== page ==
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paul-bennett wrote:
>
> On Tue, 03 Feb 2004 22:25:42 -0600 Nik Taylor <[log in to unmask]>
> wrote.
>
> >Nouns have changeable gender, and not an issue of semantics, as in
> >having a single root for "boy" and "girl"
>
> Let me be sure I've parsed this correctly.
>
> For a single root |boi-| and gender markers |-m| (masculine) and |-f|
> (feminine), the words |boim| and |boif| mean "boy" and "girl".
>
> Is that what you meant? It's the pattern from Elamite, and IIRC Burushaski
> (and also AFMCL Thagojian), but it's not magnificently weird.

No, that's what I meant to avoid.  That is, noun gender could change,
perhaps for syntactic reasons, but it would *not* be a matter of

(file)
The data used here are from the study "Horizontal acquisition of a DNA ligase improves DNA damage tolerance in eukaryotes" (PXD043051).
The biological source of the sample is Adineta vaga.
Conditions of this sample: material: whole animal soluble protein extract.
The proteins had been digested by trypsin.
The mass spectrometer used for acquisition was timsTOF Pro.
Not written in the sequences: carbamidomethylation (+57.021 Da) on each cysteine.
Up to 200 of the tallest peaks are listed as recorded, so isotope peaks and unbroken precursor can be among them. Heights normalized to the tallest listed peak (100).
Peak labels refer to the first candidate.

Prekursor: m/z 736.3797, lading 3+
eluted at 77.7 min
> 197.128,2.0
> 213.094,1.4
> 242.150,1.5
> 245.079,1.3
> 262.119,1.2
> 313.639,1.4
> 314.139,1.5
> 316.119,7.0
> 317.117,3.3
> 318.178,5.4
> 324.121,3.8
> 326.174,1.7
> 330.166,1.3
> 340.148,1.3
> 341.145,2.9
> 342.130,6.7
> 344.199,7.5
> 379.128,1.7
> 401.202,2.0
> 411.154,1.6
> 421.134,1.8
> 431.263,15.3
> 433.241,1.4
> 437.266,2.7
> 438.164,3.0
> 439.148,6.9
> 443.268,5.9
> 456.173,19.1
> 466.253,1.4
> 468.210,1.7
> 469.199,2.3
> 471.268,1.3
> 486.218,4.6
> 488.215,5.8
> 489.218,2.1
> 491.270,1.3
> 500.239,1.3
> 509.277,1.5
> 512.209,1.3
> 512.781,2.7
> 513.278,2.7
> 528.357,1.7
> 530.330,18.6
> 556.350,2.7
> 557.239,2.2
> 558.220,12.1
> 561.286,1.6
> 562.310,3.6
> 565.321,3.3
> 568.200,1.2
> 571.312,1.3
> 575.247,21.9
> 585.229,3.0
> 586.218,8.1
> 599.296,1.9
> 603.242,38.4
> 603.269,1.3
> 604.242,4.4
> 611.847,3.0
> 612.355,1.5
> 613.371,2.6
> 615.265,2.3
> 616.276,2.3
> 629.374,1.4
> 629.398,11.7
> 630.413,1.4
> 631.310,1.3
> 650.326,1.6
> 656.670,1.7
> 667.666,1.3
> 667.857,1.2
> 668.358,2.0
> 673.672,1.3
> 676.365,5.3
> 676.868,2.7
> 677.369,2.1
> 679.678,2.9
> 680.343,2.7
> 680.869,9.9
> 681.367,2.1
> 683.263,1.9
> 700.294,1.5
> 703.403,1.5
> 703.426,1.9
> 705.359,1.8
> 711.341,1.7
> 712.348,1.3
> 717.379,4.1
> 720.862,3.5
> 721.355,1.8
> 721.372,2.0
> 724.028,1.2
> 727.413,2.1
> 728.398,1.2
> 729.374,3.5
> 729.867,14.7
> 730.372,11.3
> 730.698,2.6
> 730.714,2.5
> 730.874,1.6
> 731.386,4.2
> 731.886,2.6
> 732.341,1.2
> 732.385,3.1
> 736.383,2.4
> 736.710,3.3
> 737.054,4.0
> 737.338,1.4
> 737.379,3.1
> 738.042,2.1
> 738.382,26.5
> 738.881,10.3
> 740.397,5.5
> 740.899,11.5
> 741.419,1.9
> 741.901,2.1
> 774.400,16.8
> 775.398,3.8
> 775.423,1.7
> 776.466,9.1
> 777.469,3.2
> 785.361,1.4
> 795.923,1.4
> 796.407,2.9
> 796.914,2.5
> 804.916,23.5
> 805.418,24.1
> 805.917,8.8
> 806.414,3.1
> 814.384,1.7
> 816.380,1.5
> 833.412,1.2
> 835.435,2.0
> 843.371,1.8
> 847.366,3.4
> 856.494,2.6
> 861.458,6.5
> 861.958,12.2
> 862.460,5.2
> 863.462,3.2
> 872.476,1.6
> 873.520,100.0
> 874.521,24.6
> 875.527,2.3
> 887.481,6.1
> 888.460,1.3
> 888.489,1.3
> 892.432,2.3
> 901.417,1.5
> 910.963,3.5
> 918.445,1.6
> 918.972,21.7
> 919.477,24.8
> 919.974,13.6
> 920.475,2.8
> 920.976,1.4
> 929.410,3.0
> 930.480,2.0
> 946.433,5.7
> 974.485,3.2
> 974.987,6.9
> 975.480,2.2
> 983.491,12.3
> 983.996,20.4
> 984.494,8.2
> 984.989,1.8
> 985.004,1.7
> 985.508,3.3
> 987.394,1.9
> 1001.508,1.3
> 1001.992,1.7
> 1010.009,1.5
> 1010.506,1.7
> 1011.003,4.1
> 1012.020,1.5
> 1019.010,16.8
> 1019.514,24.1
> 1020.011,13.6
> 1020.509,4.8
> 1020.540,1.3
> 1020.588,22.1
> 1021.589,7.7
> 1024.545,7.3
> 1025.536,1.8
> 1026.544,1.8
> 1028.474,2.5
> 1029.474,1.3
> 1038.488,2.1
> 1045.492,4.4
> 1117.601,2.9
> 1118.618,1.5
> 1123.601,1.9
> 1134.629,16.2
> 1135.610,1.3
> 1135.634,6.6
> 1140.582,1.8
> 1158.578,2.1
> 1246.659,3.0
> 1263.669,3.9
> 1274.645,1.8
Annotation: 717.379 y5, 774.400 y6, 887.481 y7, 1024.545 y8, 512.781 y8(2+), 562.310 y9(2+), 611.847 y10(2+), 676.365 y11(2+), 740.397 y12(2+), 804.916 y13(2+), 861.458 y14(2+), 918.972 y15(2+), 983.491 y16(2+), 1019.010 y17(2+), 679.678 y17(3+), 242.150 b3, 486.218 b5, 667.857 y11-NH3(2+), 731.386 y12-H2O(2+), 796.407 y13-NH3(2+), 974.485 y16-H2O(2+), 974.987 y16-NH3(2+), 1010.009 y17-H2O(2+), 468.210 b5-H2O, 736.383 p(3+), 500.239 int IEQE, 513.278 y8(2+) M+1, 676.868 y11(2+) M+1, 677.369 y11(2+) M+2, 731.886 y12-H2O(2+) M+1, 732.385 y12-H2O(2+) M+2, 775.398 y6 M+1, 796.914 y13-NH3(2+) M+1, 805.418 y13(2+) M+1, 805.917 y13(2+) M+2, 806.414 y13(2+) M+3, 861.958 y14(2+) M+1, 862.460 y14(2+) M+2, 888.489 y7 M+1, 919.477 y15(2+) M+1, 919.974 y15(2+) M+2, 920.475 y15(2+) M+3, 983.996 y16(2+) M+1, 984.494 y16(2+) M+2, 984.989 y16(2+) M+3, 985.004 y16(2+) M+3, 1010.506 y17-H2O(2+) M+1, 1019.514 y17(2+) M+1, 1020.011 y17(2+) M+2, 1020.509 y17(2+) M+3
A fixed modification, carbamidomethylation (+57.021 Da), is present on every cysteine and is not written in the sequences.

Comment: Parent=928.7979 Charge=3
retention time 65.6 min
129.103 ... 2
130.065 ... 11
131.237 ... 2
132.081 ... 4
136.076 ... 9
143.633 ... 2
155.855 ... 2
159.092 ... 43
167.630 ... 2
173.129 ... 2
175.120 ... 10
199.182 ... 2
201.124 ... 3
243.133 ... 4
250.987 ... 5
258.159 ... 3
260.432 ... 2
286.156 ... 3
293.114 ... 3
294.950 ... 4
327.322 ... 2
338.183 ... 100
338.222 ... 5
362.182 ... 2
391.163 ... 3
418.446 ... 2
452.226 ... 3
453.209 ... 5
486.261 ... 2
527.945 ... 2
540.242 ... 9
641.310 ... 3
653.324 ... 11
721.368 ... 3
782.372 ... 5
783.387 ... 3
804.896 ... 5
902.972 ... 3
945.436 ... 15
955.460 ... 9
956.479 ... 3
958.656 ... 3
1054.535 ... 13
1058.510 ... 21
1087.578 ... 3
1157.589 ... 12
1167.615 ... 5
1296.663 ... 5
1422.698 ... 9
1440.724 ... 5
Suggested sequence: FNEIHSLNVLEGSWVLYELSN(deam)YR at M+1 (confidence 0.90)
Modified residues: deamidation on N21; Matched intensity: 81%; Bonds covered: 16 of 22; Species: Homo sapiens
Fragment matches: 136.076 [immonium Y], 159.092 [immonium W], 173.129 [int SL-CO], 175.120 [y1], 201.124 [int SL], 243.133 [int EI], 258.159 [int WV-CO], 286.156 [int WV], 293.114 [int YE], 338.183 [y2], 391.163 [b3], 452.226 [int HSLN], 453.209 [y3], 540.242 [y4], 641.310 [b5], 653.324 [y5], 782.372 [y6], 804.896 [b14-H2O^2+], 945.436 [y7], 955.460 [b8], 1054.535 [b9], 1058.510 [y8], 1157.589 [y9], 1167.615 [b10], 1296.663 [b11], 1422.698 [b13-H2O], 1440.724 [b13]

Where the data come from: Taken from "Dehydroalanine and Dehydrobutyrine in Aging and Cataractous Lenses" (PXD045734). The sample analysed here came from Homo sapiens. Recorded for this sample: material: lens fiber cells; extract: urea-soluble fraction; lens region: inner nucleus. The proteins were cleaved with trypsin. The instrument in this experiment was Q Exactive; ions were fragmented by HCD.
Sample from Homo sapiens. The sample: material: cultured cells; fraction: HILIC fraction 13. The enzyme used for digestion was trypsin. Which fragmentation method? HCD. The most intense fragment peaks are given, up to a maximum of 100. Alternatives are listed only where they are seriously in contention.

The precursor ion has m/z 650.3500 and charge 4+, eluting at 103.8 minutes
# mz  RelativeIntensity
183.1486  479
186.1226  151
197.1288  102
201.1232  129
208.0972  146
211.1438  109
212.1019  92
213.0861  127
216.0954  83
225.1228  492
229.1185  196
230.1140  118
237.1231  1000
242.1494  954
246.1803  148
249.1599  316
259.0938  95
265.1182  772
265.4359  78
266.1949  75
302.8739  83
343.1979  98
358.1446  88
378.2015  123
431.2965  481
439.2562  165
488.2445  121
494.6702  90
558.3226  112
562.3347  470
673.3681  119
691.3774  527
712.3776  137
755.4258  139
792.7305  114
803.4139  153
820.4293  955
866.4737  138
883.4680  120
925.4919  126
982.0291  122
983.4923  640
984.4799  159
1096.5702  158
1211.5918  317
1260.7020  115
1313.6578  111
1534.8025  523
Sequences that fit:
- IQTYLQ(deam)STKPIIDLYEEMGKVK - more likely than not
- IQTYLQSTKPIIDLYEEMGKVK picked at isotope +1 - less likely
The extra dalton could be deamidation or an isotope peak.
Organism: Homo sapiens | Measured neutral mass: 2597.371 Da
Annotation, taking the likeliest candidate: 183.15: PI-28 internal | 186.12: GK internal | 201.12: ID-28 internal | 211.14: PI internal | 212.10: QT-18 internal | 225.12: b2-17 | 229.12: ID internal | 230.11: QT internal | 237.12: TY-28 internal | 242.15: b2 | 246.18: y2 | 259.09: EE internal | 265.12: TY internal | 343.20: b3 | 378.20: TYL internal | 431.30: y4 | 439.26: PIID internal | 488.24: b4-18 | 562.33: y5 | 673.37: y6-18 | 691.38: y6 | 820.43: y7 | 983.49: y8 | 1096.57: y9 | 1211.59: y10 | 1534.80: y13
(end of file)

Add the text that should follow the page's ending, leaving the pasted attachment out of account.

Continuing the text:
semantic changes, as in boy/girl.  Perhaps, say, there's 5 genders,
numbered G1-G5, by their usage in indicative sentences.

In subjunctive sentences, G1 -> G2, G2 -> G3, G3 -> G4, G4 -> G5, G5 ->
G1
In interrogative sentences, G1, G3 -> G2; G2, G4 -> G1, G5 -> G3 (but
sometimes G4)
In negative sentences, G1 -> G3, G2 -> G2 or G4 if there's another G2
noun ...

Or a kind of "gender sandhi"  :-)  Things like G1 -> G3 if the next noun
is G3

--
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